Anyway, it makes no difference right now. There are more and more of us, another two policemen arrive, these ones are in uniform now; a small, stubby, bald-headed one, and a young shy one who is acquiring the skills of his profession here and now, being bullied all the time by his more powerful, experienced and loudmouthed superior. With him there, the volume cranks up quickly. He tells me to follow him, your wife doesn’t answer the door. Is she at home? The cat-and-mouse play starts again. I don’t know. What do I mean you don’t know?! I look at Ági, not knowing what to say. But her future depends on my answer. Yes, my wife is at home. But if she doesn’t answer the door, she must have a good reason for it. I’ve been with my baby daughter so far, I won’t leave her alone here now. He doesn’t give a shit, I have to follow him to our place, to open our door, let them in, and let them take my wife to the hospital without her consent but in her best interests, of course. No. ‘I’m not going anywhere, I’m staying here. I refuse to follow you.’ The small one suddenly gets upset, my wife is bleeding to death and I’m not willing to follow them, he shouts. He knows for sure. He was there. He might have even been the one who caught Eliza, who checked through the placenta carefully to be sure no piece is missing. He knows it, he’s a policeman. The situation is going from bad to worse. Ági is within their reach, but we resist, we form a block together, they feel it. Thus they arrest us. ‘You can’t go anywhere, understood?!’ It’s absurd now… Ági and I look at each other, and we smile. ‘Okay, we don’t want to leave anyway.’
Time is passing. I slip my hands under my thigh to stop the trembling that is overwhelming me. Cold? Fear? No. I just feel nervous: I’ve been tormented, attacked verbally for an hour now and I have to endure it without fighting back. What happens is absolutely normal. I am a criminal. An outlaw. But all that means nothing. What means everything to me is behind the door, the only thing that matters I can’t see now… this little being, whom I don’t know yet, whom I may never get to know. To prepare for death. To close my heart, wrapping it in some reasonable explanation. Right now? So soon? No, no. That would be too simple. I must hope, hope, even if it hurts, even if I have to suffer. Not to give up, to fight, to have faith, to give her wings…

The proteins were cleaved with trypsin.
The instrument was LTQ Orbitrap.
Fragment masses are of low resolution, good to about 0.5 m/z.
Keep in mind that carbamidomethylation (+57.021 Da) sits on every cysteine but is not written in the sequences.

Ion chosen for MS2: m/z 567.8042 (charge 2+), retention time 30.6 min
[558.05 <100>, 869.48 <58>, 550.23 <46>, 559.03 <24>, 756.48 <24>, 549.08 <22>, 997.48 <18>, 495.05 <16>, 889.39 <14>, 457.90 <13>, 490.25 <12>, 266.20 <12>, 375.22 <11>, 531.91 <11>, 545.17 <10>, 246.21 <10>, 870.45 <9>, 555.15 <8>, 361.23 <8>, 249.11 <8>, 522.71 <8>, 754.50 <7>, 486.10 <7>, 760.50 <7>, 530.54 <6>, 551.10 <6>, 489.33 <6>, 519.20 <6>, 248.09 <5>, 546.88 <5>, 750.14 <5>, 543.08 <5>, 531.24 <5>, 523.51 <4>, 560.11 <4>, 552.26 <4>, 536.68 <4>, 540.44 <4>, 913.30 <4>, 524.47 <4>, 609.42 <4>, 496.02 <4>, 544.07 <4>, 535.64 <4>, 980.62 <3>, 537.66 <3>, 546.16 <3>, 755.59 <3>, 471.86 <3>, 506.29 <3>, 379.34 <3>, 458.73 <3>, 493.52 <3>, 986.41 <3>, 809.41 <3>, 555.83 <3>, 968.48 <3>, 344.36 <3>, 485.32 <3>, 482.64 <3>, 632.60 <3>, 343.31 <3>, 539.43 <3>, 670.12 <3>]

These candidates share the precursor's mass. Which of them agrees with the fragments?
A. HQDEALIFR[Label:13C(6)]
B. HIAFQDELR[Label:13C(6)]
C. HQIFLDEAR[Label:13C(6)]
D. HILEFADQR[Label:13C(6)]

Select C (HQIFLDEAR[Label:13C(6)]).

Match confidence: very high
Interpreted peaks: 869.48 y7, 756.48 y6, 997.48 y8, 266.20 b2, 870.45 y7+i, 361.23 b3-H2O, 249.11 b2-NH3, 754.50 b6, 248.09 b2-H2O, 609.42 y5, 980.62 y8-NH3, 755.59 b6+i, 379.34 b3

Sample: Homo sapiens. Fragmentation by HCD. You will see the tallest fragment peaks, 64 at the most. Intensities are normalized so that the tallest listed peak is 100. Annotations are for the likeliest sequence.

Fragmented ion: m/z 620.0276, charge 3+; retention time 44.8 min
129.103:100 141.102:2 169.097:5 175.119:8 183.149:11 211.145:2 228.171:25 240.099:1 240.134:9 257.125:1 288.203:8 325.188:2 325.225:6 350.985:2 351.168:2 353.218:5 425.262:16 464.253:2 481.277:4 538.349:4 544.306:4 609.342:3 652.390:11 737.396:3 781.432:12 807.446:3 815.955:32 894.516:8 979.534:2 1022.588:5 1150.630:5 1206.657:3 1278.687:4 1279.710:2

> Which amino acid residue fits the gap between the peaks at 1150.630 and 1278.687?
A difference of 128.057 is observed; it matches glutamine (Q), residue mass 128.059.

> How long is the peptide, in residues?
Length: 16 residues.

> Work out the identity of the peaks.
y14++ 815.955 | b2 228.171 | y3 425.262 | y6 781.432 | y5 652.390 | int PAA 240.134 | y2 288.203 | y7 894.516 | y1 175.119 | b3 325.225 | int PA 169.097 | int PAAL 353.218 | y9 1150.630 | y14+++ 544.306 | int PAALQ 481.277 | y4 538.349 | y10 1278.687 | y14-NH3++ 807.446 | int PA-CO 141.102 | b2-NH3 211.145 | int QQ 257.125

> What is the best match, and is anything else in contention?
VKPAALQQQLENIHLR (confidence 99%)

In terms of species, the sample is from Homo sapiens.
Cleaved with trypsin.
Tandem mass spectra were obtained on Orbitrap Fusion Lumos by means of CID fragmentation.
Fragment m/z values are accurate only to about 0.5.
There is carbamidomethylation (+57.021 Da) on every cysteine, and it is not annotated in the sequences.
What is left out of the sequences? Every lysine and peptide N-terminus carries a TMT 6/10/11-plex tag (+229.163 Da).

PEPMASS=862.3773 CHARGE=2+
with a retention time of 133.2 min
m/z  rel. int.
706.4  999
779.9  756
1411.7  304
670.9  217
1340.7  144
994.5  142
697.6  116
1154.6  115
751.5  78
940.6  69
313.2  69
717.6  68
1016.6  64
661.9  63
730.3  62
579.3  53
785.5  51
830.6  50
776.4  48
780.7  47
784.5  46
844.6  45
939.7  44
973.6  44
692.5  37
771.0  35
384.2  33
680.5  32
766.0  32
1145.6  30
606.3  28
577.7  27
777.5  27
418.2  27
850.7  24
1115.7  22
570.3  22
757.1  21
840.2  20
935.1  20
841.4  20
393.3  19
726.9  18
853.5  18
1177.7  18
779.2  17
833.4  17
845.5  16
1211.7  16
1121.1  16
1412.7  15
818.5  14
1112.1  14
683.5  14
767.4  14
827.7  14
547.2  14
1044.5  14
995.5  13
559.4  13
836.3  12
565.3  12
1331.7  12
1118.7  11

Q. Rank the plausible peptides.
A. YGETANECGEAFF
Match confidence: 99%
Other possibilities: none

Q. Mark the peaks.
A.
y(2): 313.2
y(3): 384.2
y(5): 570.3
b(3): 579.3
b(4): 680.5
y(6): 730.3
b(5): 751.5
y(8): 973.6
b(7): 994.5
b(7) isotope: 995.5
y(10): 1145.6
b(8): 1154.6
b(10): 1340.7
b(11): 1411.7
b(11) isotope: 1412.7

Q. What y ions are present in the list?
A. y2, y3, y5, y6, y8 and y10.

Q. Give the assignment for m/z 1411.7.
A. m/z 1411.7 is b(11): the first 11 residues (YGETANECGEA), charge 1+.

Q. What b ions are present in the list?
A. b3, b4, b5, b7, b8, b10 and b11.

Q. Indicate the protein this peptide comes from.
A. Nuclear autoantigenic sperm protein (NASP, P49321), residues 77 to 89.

Speakerphones in the entrance hall, at the end of the corridor, always blasting, the sound reverberating off the white walls. Ági. What do they have to do to detain her legally? The small one is on edge, he feels he’s losing his prey, he has to let a criminal escape, a woman who breaks babies’ neck. He knows, it was reported in newspapers, and the papers never lie. Life is going by. For how much longer?
For long, yes, calm down, be hopeful, don’t get discouraged. The youngest policeman is standing a few steps away from us. He was ordered to stay and keep his eyes on us. Absolutely unnecessary attention: who would want to run away or escape? He’s inexperienced, too embarrassed to look at us. What might he think about all of this? Who am I to him? And Ági? In some years his eyes might become colder, he will be able to shout, to judge, to condemn. Maybe.
The others come back. They are dissatisfied, powerless before the law. They have to let us go, but before leaving, Ági has to show her papers, and she is accompanied to her car.
One of the detectives is sitting where Ági was, staying with me. He’s interrogating me in a kind, ingratiating manner. I’m alone. He is here to get his own truth out of me. No! I don’t want to, I object and insist on speaking only in the presence of my solicitor, you don’t have the right to cross-examine me. Now he loses patience: ‘I’ll tell you your rights: you’ll be in big trouble if you keep on screening for her!’ ‘Is that a threat? A warning? I’ve never heard this expression – ‘screen for somebody’ in this sense – but I immediately understand from his eyes, tone and gestures. ’Screen for someone’, hide, protect somebody with a wall. The expression is so apt that I spontaneously associate it with ‘wall up’, ‘lock up’ someone: to protect oneself from the other person.
Yes, this society is trying to wall up Ági because she represents a threat, the alternative to the common way of thinking. It is a must to wall her up, since thinking differently is bad and dangerous, it tries to set itself apart, to put too much value on freedom – and freedom is frightening. Walling up, suppressing, forgetting even the existence of it is an easier and safer way. And above all, never questioning the things they’re so certain about, never risking their confidence, just following the mainstream, walking on the beaten path, above all everyone should do things in the same way. Walling up. Walling up. The sooner the better.
I’m shocked, downhearted and empty. A birth of a child. Happiness… Threatened. Attacked. Accused. I cannot make a logical comparison. I don’t understand anything. I’ve even lost the reality of the situation. Ági returns, the detective goes out. Silence falls on the corridor again, the tranquillity of the night returns, while Eliza is struggling for her life at the other side of the door.